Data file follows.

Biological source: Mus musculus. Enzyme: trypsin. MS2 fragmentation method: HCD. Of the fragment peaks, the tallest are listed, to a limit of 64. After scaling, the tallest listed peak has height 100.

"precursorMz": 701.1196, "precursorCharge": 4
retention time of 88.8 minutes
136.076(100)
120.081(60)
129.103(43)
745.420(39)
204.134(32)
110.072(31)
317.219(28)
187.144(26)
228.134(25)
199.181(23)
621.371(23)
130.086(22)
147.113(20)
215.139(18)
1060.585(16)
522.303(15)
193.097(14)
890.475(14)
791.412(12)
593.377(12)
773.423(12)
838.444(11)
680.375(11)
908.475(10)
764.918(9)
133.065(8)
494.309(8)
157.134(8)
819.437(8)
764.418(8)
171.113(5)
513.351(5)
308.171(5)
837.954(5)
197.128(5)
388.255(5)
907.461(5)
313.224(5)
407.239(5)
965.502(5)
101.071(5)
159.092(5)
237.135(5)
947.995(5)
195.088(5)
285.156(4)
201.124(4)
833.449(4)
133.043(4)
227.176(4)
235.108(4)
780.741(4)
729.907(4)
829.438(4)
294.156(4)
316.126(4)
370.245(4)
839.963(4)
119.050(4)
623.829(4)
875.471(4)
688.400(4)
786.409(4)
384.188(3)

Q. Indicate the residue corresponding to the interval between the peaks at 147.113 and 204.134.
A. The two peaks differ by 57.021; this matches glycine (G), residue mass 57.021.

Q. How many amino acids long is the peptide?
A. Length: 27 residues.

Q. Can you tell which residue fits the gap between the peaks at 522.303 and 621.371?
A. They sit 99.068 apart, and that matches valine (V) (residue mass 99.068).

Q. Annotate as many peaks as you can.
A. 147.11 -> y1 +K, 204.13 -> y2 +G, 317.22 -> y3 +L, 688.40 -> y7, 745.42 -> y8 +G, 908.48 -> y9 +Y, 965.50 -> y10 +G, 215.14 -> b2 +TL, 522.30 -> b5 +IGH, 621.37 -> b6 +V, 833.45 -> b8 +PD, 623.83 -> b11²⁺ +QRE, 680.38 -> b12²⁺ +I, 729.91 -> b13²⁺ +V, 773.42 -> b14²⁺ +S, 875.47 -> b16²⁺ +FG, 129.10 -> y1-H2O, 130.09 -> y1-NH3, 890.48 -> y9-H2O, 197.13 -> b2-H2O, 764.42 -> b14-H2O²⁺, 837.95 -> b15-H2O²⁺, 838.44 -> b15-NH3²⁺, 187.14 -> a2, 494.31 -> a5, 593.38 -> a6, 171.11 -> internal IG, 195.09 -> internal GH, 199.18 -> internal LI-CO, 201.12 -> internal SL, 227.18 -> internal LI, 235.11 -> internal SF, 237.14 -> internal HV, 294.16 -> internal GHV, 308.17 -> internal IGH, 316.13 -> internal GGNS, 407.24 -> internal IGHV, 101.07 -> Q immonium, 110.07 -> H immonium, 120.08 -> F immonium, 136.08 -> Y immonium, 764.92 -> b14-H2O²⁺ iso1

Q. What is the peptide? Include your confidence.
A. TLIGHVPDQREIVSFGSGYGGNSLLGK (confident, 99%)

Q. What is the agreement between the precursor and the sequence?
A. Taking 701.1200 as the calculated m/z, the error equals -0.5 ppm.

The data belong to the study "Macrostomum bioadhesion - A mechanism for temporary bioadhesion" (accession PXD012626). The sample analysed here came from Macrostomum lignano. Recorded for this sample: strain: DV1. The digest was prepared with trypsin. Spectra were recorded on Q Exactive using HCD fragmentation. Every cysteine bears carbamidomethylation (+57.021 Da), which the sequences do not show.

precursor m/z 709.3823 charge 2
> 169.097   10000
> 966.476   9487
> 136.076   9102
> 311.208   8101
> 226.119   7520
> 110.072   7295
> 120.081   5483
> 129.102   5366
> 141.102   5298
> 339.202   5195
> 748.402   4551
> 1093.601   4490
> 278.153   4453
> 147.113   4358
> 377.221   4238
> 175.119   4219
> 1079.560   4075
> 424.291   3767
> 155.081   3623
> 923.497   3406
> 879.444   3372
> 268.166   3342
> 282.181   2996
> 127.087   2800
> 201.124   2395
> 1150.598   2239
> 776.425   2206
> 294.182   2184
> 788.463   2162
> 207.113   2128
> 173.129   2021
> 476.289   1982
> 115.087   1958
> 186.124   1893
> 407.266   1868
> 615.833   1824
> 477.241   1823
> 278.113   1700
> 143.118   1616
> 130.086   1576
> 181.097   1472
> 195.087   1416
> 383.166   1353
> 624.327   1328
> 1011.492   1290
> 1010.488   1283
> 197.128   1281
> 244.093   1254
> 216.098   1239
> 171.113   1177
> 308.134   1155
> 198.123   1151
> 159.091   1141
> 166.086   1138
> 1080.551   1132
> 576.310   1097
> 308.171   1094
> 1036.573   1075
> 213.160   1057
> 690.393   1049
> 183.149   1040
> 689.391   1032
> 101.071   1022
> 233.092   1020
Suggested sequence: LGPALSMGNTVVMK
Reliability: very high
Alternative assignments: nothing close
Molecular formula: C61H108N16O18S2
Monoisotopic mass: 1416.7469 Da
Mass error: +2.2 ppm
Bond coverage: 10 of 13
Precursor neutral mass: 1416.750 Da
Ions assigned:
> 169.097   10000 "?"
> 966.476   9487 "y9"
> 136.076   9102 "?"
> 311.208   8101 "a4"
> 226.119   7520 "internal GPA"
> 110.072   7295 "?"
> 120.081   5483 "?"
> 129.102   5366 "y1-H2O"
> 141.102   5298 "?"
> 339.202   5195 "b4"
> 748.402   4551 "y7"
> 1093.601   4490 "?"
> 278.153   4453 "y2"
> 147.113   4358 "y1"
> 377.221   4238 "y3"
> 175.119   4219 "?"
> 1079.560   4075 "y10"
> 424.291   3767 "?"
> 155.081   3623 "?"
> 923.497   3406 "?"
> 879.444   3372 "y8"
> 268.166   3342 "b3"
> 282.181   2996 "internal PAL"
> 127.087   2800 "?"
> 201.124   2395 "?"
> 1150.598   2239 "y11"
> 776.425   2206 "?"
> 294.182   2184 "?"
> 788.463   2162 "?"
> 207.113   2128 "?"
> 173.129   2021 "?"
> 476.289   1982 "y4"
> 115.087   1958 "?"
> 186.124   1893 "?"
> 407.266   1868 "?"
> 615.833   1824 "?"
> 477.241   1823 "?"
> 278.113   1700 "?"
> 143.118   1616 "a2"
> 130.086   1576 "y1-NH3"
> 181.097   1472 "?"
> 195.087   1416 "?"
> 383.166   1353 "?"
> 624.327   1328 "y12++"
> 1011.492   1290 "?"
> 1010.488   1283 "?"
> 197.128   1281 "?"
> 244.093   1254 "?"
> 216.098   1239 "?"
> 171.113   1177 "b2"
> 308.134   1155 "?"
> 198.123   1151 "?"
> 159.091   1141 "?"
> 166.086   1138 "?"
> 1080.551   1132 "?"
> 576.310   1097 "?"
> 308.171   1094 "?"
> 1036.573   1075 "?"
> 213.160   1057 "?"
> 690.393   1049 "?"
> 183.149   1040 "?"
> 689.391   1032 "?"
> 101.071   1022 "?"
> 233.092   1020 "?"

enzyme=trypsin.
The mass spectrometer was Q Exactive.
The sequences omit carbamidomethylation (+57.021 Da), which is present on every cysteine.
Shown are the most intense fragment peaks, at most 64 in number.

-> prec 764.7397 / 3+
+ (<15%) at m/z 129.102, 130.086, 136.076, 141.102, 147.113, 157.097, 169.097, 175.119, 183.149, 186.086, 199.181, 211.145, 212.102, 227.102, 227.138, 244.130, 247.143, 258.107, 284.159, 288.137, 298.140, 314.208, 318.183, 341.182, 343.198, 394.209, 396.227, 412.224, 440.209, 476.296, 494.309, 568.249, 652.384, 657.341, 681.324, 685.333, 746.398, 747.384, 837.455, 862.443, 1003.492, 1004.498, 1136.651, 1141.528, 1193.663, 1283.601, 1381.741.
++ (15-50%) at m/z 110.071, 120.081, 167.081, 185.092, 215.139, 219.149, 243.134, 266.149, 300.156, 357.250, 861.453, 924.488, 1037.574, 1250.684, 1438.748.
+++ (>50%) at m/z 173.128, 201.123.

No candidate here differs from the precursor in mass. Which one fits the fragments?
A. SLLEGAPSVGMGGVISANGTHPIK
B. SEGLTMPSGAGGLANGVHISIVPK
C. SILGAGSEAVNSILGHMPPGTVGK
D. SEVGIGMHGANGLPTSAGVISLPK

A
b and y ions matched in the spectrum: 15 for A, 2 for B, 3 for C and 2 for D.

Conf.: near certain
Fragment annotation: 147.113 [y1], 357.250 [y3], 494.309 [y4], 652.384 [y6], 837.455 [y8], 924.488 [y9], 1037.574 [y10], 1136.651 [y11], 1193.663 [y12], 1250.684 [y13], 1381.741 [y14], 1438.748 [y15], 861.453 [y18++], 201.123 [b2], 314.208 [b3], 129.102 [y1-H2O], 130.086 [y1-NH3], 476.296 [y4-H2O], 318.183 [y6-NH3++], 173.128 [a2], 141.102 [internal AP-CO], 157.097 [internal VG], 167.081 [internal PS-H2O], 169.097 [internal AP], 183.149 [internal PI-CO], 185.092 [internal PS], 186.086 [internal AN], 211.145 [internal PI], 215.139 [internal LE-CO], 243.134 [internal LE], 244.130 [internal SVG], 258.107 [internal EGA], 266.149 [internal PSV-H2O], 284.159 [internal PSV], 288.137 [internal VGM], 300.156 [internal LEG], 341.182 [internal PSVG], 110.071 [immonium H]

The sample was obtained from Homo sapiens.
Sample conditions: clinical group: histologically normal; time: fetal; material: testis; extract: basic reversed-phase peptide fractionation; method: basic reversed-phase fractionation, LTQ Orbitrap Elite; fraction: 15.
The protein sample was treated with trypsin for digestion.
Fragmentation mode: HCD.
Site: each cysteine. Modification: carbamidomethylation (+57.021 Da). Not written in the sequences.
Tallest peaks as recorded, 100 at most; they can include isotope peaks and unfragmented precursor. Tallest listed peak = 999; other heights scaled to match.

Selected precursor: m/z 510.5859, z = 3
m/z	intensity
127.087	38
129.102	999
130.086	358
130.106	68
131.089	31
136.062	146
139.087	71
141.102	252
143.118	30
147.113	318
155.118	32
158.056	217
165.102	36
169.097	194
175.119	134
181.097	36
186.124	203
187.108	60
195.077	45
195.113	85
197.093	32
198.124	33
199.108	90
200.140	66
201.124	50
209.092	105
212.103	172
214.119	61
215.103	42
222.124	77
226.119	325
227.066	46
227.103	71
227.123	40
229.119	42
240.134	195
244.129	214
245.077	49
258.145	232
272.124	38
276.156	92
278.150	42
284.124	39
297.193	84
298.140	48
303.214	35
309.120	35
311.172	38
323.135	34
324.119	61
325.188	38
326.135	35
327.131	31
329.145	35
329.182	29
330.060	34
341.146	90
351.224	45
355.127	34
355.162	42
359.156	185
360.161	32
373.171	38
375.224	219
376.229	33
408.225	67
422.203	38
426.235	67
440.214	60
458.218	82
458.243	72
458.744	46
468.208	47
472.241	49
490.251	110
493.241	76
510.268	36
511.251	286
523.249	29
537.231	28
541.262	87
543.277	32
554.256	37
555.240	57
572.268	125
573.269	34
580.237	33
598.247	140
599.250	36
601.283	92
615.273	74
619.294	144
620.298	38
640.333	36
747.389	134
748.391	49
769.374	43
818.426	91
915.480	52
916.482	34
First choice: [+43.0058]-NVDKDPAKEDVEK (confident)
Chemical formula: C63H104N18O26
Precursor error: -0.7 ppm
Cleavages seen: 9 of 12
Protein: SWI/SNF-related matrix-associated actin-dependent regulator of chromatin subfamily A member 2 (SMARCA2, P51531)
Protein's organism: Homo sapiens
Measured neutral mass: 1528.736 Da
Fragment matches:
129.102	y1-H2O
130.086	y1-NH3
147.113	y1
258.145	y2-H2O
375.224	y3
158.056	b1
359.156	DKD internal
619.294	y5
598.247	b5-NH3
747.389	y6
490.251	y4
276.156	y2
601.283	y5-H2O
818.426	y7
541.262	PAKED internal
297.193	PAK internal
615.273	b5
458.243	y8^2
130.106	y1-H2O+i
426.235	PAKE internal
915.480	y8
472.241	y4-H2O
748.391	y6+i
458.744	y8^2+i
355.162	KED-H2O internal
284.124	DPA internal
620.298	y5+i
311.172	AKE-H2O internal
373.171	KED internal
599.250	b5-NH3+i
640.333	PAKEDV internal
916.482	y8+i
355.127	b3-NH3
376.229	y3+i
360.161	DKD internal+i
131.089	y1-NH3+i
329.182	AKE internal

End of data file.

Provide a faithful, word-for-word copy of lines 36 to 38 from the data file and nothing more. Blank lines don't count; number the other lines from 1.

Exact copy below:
308.171(5)
837.954(5)
197.128(5)